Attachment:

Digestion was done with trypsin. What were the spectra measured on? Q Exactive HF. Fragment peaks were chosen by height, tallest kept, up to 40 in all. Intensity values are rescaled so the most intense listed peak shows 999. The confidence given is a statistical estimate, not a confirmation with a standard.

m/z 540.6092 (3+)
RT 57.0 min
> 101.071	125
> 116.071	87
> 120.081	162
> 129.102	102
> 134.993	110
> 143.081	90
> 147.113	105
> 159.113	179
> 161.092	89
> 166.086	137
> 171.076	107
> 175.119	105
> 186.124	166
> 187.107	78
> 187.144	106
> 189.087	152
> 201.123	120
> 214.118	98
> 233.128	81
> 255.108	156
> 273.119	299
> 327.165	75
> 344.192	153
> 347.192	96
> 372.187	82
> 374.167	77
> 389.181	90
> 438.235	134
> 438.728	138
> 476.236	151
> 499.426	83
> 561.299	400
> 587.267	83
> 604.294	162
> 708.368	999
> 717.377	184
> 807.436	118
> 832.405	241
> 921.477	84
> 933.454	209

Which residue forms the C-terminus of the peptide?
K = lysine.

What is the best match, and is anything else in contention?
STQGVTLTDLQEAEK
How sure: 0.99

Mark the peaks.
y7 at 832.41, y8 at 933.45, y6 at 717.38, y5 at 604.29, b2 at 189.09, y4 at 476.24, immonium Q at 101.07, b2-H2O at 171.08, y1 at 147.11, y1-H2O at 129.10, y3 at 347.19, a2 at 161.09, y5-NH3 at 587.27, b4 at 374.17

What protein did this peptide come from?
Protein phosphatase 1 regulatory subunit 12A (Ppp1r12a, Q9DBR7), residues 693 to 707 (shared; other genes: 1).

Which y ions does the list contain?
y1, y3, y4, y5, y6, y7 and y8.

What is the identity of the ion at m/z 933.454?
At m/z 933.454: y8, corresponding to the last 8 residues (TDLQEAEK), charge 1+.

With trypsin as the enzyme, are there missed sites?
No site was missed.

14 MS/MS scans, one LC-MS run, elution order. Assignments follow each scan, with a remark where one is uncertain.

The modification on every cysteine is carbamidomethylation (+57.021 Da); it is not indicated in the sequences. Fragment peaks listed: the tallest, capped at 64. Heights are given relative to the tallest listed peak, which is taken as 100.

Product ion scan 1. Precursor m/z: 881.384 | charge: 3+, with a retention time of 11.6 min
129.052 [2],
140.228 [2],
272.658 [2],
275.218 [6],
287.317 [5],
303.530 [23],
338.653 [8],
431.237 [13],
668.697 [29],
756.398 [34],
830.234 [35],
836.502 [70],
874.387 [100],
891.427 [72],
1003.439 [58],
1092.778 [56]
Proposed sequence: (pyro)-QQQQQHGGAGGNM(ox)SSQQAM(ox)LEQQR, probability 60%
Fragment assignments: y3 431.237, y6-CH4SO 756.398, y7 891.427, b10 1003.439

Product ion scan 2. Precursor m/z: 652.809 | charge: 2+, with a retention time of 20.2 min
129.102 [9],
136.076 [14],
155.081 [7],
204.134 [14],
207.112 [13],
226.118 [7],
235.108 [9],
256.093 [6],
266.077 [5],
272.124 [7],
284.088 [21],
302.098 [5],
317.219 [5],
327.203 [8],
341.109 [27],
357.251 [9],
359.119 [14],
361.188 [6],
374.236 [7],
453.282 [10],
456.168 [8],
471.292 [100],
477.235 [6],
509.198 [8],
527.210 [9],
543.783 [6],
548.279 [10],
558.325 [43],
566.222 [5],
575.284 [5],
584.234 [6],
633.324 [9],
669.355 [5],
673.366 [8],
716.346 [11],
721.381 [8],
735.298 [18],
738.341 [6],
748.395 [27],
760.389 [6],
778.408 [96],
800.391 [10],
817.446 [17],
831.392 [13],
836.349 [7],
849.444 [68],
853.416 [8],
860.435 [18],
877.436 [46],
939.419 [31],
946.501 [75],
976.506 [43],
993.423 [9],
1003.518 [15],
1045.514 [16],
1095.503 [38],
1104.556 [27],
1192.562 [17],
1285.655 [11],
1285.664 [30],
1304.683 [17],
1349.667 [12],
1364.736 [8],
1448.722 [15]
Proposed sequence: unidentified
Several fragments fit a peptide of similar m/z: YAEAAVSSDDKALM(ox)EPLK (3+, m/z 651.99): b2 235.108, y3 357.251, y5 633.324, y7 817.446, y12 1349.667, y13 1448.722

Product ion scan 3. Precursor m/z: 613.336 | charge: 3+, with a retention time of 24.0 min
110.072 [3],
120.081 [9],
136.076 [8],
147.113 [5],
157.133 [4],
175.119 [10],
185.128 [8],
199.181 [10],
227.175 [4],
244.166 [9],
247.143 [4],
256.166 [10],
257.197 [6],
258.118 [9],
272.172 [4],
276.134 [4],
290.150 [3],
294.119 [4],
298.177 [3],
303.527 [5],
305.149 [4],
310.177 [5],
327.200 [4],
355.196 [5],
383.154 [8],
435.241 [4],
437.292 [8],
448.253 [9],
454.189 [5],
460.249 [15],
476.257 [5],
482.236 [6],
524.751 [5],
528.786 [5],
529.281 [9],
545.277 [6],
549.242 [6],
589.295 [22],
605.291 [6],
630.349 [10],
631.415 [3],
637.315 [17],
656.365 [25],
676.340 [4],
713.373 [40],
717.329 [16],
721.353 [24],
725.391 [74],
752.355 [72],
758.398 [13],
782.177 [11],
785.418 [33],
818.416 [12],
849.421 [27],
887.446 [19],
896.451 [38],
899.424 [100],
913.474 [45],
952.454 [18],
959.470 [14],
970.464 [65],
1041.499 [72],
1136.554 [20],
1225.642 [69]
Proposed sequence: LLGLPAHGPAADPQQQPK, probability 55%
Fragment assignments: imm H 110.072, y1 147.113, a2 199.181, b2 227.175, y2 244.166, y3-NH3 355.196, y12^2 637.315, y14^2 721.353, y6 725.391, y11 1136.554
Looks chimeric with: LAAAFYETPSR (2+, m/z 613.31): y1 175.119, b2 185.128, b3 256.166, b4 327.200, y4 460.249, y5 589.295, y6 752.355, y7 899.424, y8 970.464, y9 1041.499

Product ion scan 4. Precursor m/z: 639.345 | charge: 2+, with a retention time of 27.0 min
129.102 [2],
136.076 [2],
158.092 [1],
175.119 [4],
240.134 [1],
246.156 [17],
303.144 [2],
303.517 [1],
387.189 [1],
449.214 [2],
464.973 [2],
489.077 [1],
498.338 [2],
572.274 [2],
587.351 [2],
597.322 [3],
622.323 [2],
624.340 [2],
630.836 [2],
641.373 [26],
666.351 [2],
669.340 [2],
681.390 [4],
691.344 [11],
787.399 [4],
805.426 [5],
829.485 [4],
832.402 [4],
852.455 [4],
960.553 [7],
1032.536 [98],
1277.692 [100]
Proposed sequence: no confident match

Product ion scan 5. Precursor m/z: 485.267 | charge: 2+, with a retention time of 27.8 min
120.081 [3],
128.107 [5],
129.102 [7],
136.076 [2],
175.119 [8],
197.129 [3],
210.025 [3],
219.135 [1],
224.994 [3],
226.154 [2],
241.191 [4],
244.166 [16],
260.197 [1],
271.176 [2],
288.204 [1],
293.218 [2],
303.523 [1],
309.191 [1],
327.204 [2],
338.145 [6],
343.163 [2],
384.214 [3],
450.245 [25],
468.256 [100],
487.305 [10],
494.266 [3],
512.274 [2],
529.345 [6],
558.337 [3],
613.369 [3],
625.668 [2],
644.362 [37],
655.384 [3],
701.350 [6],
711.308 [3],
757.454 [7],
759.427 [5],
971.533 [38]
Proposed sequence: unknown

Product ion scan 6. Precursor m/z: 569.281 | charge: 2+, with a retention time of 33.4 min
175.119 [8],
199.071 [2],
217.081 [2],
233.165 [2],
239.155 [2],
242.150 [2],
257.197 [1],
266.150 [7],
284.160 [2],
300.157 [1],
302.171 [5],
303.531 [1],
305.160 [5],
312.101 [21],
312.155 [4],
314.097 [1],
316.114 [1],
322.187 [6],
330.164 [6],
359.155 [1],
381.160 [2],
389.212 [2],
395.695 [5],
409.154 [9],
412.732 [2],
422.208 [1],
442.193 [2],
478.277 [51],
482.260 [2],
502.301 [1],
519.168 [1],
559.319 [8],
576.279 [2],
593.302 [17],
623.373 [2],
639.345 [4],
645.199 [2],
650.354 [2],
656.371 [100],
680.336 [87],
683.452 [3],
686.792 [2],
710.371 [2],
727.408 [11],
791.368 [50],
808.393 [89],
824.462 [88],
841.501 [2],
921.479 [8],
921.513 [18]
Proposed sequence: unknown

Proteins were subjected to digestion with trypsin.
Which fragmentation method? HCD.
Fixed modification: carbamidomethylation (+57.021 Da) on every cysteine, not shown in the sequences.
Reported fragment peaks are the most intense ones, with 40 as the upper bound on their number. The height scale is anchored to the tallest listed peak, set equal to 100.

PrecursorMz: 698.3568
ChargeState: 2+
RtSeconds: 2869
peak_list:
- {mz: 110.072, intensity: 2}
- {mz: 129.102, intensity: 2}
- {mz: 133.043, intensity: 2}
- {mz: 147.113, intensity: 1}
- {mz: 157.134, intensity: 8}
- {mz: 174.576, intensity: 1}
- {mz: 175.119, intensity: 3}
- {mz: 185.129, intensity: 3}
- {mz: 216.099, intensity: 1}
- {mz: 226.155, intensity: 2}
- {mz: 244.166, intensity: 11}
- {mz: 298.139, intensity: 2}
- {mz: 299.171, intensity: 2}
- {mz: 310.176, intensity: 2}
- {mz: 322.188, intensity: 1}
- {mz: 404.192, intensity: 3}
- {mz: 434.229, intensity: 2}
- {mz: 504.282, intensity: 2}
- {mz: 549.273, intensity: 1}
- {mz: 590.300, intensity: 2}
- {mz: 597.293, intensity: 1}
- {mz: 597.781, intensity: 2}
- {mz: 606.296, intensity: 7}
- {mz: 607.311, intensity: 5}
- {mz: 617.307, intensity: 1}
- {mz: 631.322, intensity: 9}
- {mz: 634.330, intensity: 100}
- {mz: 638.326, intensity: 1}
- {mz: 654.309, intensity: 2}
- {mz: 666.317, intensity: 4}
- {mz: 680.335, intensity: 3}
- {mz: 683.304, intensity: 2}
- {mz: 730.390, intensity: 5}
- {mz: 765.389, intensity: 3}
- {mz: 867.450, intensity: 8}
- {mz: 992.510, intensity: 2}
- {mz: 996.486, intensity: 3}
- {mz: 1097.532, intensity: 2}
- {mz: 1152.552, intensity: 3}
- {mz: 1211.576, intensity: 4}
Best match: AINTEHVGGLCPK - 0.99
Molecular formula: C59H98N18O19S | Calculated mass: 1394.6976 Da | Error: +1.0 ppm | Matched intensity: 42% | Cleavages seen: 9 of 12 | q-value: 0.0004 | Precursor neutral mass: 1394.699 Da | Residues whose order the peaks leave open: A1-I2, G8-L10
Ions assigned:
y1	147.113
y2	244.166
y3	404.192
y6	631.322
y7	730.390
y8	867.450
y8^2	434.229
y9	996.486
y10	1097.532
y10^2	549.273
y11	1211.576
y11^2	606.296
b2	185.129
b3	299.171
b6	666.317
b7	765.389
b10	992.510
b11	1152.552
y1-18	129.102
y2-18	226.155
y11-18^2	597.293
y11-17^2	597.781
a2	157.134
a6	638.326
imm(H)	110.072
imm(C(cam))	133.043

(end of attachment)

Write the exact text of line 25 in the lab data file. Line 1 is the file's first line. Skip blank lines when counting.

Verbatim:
> 327.165	75